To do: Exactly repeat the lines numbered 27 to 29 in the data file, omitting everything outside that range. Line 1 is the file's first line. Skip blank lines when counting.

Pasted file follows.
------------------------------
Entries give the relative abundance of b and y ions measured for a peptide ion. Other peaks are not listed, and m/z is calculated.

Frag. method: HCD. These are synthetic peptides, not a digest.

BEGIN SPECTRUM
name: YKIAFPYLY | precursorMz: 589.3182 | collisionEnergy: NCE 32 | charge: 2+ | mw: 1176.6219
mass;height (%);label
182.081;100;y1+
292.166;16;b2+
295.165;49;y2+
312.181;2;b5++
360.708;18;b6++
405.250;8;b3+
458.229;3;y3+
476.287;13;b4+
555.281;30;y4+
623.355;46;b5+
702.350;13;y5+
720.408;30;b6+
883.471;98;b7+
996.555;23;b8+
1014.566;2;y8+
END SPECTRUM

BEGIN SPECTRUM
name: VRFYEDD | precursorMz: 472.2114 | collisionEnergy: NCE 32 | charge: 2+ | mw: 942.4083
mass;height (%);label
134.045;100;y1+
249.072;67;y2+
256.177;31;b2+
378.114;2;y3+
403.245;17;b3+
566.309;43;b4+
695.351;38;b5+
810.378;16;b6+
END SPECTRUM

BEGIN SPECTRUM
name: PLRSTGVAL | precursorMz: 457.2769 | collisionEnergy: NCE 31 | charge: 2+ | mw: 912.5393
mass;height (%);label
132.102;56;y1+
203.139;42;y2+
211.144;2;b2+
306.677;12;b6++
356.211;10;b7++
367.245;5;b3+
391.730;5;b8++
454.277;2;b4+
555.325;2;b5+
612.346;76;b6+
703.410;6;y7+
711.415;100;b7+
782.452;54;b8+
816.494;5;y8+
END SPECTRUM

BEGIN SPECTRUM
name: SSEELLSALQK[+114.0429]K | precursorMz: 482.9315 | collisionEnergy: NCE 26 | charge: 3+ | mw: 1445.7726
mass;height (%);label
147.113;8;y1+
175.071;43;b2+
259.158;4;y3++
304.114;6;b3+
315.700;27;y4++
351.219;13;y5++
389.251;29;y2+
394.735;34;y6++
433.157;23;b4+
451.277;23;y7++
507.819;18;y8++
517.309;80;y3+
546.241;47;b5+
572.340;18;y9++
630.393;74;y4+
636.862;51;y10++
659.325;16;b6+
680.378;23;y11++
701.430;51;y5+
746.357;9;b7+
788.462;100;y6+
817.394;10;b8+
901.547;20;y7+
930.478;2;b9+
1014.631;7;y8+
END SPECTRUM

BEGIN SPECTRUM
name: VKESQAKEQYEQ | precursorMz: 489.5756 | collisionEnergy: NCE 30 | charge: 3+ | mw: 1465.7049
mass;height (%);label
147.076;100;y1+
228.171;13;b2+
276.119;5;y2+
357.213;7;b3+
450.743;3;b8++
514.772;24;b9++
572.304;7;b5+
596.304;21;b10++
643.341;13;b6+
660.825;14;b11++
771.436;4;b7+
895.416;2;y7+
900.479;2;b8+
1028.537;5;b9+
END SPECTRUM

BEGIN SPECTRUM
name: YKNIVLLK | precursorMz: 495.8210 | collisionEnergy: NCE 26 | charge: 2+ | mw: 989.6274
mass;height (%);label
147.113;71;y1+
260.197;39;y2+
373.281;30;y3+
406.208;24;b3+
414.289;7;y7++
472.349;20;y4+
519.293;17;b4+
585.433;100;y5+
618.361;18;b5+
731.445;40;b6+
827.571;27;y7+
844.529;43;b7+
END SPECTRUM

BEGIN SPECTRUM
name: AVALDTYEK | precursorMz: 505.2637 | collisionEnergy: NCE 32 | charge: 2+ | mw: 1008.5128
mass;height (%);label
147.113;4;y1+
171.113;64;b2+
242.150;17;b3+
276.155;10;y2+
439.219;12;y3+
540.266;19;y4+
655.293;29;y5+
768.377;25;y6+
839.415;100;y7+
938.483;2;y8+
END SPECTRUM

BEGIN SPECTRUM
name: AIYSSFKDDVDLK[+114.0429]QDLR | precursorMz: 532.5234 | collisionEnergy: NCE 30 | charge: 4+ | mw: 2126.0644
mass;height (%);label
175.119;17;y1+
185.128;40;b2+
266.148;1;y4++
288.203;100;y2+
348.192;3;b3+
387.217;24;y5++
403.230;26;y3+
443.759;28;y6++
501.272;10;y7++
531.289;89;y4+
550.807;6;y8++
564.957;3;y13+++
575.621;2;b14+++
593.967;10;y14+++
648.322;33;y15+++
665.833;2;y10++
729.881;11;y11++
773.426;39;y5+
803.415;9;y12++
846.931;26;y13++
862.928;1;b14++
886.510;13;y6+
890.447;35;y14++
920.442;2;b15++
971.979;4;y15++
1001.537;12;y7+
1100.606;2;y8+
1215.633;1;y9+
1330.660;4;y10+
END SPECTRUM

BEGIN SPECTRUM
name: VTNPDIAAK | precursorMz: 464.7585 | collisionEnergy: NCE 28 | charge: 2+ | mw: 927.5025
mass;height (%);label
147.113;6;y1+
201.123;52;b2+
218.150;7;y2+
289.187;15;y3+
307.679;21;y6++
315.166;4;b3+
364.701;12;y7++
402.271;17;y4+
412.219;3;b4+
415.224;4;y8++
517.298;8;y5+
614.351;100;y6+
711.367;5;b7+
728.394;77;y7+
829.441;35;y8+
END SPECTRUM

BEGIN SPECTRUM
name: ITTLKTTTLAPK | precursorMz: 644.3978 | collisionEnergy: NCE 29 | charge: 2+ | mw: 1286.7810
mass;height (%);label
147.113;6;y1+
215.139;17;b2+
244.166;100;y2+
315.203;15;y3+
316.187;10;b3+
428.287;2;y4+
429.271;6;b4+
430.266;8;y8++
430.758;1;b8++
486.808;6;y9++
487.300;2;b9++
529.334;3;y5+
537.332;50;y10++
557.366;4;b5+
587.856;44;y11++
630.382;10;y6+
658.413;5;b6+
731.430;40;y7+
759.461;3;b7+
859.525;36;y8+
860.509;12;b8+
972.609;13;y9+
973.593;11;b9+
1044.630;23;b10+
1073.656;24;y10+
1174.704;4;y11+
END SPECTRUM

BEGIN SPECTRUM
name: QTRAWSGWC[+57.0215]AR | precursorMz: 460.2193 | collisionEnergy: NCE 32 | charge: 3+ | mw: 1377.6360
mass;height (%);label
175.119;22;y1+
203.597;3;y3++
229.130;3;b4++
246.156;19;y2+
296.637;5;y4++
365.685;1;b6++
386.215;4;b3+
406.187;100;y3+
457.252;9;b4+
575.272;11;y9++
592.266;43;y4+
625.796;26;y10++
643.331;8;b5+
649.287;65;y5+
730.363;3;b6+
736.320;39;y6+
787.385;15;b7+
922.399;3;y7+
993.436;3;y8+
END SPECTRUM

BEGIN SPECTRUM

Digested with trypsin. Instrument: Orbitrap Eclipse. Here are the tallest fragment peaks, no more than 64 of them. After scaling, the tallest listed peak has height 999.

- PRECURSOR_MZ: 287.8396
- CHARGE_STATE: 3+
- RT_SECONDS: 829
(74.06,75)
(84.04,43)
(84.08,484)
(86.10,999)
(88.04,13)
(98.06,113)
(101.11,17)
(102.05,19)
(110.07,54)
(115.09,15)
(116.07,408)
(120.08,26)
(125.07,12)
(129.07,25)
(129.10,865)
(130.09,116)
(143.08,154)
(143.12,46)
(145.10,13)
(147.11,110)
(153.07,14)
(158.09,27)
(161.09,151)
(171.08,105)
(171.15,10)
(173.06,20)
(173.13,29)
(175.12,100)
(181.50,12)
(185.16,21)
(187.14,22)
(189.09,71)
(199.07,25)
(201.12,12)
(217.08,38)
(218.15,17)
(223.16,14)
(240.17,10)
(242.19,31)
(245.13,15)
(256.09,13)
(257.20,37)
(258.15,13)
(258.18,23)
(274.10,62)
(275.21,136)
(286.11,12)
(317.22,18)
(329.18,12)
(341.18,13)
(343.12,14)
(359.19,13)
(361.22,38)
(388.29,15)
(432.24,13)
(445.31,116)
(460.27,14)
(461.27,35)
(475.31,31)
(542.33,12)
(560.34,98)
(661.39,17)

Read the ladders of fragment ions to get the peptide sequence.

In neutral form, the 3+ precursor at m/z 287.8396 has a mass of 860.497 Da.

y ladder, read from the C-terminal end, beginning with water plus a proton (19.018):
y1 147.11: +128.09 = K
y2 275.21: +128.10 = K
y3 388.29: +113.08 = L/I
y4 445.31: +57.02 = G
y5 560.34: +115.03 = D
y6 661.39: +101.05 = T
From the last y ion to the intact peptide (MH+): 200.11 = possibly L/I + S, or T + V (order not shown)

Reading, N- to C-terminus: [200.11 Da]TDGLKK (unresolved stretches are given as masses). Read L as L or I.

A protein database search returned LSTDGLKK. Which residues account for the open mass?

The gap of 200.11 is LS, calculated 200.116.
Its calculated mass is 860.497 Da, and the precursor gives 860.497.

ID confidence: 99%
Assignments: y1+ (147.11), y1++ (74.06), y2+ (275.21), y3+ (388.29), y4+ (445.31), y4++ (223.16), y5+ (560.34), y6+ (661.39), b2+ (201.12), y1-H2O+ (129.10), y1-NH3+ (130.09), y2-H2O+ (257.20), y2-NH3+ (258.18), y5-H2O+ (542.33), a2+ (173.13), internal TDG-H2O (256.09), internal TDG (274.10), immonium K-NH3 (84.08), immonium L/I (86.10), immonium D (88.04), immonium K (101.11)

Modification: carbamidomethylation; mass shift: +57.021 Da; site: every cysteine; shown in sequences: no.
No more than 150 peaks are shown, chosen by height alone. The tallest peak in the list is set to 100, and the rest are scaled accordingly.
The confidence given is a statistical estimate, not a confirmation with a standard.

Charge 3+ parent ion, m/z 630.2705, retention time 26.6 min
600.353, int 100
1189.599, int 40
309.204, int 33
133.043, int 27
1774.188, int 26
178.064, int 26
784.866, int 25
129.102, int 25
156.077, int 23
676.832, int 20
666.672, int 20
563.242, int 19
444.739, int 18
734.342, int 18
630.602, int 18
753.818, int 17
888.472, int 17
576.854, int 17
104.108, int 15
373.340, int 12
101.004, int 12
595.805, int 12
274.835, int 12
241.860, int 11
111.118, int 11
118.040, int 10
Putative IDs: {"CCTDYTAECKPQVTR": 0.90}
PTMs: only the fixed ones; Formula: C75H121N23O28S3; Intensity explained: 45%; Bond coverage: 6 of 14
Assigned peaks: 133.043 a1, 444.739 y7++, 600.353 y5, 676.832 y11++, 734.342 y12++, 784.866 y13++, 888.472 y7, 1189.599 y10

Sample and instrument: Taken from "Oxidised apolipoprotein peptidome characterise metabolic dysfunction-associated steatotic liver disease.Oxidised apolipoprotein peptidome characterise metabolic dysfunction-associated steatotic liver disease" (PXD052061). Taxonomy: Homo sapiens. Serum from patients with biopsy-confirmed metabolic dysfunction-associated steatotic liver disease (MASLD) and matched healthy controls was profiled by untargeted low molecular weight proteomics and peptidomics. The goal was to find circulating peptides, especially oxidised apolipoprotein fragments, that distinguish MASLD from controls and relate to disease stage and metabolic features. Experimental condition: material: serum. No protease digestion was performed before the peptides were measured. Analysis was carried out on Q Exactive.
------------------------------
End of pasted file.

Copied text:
256.177;31;b2+
378.114;2;y3+
403.245;17;b3+